The winter months so far have been fairly mild but one thing I cannot bring myself to do is venture out after work on a dark and cold midweek night. This is where turbo trainers come in to their own, the ability to ride indoors and keep some fitness was something I needed to do with 2 sportives in March looming. For many turbo’s are a necessary evil, for some they are boring things that they just can’t get on with. With this in mind I picked up a second hand CycleOps Max Plus for £80 of Ebay.
My first forays on the trainer were mundane uninspiring affairs. I tried to spinning by putting some “banging tunes” on with a high BPM but found my rhythm changed with each song. I wasn’t able to settle in to any pace work, and also when I tried to hit any interval work again the pace of the music seemed to effect me. I also found this a little boring so tried a different approach. My next session I watched an episode of the excellent Game of Thrones whilst turning the pedals, this maintained my interest but to be honest it hardly raised the heart rate as I was concentrating on the show rather than the training.
I had heard a few encouraging comments about The Sufferfest Video’s. They have an excellent marketing campaign focussing on the fact that each training session should work you very hard, if it ain’t hurting it ain’t working I think some 80′s fitness guru used to say. Sufferfest use the acronym, IWBMATTKYT, I will beat my ass today to kick yours tomorrow. This approach appeals to pretty much every cyclist who has the masochistic streak to get on a bike and haul themselves up a high gradient climb. The videos mix official footage of UCI events and music which fit the tempo of the work you are being asked to do. With this in mind I took the plunge and bought a climbing video rather misleadingly titled Angels.
Initially you get a warm up, part of team pursuit training team round a velodrome. Then you do unders and overs, 1 minute of each for 10 minutes, you do this “alongside” Alberto Contador during the Paris-Nice in 2009 where he cracks. Its during this section that you understand Sufferfest’s appeal and dark humour. The music is good, riding to the video’s of the pro’s really helps. I am not going to over exaggerate and claim its like being there but riding in the peleton watching the scenery go by does help with the focus. In addition the onscreen comments make you smile and keep your focus. The unders and overs are then followed by 3 tough climbs, for these I select a very high gear and increase my resistance and try and chug my way along with the video’s. Here things get really interesting and Sufferfest comes into its own, with attacks and all sorts of changes of pace kicking in to send the heart rate up and cause your thighs to scream in protest. Alberto Contador turns up in two of the climbs, and he pushes you to the limits – irrespective on you views of him as a rider or the long running clenbuterol saga, you will hate him once the 64 minutes are over.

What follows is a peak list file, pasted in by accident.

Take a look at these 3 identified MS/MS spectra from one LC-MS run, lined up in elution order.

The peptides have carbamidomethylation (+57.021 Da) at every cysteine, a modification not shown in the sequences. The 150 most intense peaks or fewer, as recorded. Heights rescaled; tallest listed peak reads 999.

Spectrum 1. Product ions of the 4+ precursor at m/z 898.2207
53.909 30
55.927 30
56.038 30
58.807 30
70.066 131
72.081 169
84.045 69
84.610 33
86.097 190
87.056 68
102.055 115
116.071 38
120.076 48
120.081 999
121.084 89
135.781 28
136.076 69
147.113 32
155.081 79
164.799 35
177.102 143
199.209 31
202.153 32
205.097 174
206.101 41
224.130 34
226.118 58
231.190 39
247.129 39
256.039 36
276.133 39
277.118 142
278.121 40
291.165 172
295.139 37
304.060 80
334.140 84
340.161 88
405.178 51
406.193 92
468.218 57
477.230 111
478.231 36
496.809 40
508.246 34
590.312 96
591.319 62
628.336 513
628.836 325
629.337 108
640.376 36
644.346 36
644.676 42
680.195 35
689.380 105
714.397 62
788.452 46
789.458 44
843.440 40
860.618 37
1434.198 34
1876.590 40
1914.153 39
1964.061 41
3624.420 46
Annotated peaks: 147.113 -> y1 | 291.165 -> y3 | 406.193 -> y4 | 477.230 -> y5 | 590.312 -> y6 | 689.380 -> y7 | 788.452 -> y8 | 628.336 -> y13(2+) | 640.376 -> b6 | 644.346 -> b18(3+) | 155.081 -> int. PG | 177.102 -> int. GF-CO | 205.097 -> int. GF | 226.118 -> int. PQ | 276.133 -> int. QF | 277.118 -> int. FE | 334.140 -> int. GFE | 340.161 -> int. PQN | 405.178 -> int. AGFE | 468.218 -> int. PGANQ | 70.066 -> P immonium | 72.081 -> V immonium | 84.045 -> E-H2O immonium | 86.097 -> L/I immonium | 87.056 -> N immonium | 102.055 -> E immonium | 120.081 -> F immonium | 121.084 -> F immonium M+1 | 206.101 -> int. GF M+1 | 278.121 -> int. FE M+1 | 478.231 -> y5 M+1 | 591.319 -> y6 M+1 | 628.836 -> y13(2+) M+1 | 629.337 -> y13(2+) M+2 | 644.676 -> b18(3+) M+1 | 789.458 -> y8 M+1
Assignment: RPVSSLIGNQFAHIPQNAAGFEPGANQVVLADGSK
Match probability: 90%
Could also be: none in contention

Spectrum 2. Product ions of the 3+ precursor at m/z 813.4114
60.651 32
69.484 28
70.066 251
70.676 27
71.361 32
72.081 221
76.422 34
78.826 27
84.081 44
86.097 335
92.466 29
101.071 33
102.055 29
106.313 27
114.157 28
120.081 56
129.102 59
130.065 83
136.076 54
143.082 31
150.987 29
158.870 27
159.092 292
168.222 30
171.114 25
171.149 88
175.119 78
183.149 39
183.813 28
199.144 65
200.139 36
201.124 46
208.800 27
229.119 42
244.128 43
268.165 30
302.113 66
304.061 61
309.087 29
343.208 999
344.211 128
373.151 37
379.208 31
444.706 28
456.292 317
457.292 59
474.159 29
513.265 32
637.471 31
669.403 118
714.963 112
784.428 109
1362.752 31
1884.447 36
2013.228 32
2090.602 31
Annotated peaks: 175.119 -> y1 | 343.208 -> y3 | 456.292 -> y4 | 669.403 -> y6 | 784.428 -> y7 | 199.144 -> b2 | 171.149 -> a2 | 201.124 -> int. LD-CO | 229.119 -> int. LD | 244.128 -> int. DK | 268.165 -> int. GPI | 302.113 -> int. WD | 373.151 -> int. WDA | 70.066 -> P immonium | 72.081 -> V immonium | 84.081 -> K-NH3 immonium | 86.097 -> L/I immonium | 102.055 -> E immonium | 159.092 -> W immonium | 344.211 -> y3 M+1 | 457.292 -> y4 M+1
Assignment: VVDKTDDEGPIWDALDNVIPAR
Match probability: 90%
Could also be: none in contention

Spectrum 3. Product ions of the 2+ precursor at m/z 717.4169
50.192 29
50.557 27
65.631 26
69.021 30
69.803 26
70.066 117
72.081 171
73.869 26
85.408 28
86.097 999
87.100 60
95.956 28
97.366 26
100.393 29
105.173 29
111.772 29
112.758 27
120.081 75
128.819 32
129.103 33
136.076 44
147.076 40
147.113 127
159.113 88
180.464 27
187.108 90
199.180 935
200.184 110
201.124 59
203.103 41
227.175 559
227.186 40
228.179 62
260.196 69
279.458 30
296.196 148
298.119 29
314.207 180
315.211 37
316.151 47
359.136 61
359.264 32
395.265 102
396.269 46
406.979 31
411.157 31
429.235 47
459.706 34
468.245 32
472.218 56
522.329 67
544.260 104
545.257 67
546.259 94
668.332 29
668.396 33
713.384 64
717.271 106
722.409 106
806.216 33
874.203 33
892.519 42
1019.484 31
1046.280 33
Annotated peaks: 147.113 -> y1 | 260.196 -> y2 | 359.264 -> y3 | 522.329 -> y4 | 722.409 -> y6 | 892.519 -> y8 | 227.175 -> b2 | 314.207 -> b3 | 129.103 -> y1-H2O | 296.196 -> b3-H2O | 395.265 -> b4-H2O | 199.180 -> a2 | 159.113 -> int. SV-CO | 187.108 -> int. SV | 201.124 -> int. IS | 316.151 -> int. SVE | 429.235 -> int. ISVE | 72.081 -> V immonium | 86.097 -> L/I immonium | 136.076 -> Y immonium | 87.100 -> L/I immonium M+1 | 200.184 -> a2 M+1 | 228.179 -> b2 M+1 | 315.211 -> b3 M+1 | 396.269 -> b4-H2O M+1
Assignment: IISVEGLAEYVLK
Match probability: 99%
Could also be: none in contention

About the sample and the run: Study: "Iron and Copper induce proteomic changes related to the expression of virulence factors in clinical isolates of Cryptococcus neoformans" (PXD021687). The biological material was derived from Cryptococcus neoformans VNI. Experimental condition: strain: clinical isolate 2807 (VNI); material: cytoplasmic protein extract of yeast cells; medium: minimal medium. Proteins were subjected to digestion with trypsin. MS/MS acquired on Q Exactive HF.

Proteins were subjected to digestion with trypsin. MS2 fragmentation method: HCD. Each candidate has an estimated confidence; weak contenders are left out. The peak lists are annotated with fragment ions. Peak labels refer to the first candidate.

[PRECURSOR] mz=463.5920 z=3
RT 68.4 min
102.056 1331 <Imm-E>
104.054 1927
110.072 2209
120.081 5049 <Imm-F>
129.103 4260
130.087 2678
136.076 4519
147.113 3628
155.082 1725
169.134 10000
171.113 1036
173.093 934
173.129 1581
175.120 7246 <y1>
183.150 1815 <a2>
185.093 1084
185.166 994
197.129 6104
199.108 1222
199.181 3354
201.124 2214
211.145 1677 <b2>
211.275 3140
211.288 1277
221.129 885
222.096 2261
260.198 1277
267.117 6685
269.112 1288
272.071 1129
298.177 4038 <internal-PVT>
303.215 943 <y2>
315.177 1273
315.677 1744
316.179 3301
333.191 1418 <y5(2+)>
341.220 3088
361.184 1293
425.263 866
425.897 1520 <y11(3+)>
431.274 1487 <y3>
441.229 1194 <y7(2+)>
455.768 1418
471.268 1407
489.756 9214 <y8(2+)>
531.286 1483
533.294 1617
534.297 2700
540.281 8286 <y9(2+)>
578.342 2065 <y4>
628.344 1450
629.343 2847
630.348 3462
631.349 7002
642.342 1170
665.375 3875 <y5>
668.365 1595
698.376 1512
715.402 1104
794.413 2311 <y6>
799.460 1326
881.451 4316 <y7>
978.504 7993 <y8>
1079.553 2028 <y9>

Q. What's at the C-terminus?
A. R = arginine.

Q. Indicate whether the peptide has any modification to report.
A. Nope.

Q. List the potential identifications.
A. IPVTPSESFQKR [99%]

What makes the video’s so good for all is that the effort level is rated from 1 to 10, however this is totally subjective so essentially you work as hard as your fitness will allow. Some more technically minded race types might find this a little unscientific but for us mere mortals I think this approach works perfectly. To be honest those with heart rate monitors, cadence meters and the like will surely be able to calculate at their effort levels against Sufferfest’s levels of “pain”. Angels is an excellent video, and to be honest the whole Sufferfest set up definitely takes the boredom away from winter turbo training.
9/10 – Buy one, otherwise those other sportive riders will be kicking you ass.